“Truly, truly, I say to you, everyone who practices sin is a slave to sin” (John 8:34).
In the United States, almost two-thirds of prison parolees are rearrested within three years after their release. Billions of dollars have been spent to figure out why the rate of recidivism is so high. Experts cite poorly executed prison programs, lack of post-release programs, and the parolee’s need to support a drug habit as big reasons why they turn back to crime. They also cite what psychologists refer to as “institutionalization”—that after a certain period of time behind bars the inmate simply forgets how to function in normal society. His decisions have been made for him for so long that he can no longer make good decisions on his own.
In the movie “Shawshank Redemption”, Red Redding (played by Morgan Freeman) speaks a word to this psychological syndrome:
“These walls are funny. First you hate ’em, then you get used to ’em. Enough time passes, you get so you depend on them. That’s institutionalized. They send you here for life, and that’s exactly what they take. The part that counts, anyway.”
Jesus says the same thing happens with sin—that people who live in sin become enslaved to it. Sin does have a way of sinking its claws into you and holding you captive. We see it especially in sins like alcoholism, drug addiction, sex addiction, greed, and power. Not only do we become institutionalized in our sin, we become desensitized to it. Sin starts to feel “normal” and we accept our sinful lifestyle as “just the way it is … that’s just who I am.”
When we trust Christ to provide all our needs, we are set free—free to love and to serve, free to experience joy and peace, free to live without worry and anxiety, free from the devastating guilt of sin.
Of course, the Good News is that Jesus came to free us from our slavery to sin. He gives us wonderful words of truth, hope, and reassurance in John 8:31-32, 36: “If you abide in my word, you are truly my disciples, and you will know the truth, and the truth will set you free. So, if the Son sets you free, you will be free indeed.” Those words are so precious to us that we’ve etched them in stone on a building at the University of Texas!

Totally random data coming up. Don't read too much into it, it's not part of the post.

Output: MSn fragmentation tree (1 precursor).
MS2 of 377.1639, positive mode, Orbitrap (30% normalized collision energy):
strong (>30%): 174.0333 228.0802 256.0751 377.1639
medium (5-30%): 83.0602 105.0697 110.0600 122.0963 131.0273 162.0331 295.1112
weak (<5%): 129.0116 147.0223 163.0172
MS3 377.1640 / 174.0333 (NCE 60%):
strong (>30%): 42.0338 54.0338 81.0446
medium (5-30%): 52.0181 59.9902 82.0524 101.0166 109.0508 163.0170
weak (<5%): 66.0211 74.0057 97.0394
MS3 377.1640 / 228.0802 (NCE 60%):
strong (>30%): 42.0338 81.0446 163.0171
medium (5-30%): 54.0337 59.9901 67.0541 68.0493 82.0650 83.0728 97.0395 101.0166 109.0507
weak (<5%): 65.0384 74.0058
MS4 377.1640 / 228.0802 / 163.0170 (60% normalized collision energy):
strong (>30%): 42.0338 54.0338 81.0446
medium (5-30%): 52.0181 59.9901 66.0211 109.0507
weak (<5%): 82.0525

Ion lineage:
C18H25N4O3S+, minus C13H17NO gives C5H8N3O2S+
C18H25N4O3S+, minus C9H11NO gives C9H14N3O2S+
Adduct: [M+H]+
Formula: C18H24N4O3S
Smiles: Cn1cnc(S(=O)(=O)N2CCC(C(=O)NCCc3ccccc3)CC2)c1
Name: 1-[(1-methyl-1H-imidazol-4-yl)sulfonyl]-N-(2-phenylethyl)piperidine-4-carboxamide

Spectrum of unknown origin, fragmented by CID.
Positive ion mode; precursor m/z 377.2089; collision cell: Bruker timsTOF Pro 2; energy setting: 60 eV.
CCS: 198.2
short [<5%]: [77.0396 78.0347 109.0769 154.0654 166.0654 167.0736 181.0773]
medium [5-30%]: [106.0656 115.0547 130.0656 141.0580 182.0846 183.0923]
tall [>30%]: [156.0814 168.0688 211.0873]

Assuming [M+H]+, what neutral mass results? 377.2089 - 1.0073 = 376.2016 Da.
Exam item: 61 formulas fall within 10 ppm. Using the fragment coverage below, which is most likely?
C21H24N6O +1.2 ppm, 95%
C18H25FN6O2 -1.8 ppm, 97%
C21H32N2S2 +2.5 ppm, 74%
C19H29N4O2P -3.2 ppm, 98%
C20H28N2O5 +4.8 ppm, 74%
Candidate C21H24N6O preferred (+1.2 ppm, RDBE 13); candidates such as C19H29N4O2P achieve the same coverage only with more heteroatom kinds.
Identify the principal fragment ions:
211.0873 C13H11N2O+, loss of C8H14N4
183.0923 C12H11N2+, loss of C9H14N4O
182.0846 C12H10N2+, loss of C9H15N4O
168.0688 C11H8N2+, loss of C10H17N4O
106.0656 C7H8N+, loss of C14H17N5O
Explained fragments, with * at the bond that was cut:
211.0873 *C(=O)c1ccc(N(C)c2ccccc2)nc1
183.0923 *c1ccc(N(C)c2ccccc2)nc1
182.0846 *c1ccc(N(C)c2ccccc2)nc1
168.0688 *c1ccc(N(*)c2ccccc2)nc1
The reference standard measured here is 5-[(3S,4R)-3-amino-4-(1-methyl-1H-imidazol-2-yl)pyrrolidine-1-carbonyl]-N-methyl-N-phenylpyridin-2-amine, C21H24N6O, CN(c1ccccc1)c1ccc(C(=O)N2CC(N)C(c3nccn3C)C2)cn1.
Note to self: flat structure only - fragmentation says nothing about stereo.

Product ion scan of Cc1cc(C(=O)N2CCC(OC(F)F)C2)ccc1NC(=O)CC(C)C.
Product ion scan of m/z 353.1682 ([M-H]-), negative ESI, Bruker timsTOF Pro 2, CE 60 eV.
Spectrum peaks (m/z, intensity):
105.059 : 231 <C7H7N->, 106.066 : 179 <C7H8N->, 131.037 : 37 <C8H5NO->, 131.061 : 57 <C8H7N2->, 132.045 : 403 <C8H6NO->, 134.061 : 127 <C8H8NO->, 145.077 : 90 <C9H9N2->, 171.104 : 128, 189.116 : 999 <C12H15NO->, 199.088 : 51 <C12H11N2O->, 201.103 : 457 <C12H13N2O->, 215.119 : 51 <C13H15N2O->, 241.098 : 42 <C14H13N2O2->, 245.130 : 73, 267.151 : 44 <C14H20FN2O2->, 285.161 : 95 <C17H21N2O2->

How sad that the first hearers of those great words reacted to them with outrage. In John 8, a group of Jews who had a shallow faith in Jesus finds that his words of truth make them uncomfortable. Truth can be painful. Instead of facing up to the uncomfortable truth, they react to Jesus in a way that is both defensive and accusatory. Twice Jesus accuses them of being murderers. Of course, they deny this. But by the end of the story, they have taken up stones to kill him. The truth hurts.
Jesus sees through the faux faith of these “believing Jews” and presents us with a profile of the true disciple. We will examine this profile Sunday morning.
My prayer is that you and I will not react to Jesus like the Jews did. We should not try to defend ourselves or accuse Jesus of being something he’s not. We should not respond to him with personal pride and grow angry with him when his truth makes us uncomfortable.
We should respond to the truth with a humble heart and a willingness to change. Jesus tells us the truth about ourselves because he knows what is best for us. When we see ourselves as we truly are and surrender ourselves to Jesus, he will set us free from the prison of sin.
When we trust Christ to provide all our needs, especially the need for love and worth, then we are set free—free to love and to serve, free to experience joy and peace, free to live without worry and anxiety, free from the devastating guilt of sin. That’s how God created us to live—free from fear of death, and free to live in an intimate relationship with Him.
This freedom is not just available, it is given as a free gift to those who’ve been washed in the blood of the Lamb. This means that, for most of us, we already have such freedom! We just need to start living like we have it.
“For freedom Christ has set us free; stand firm therefore, and do not submit again to a yoke of slavery” (Galatians 5:1).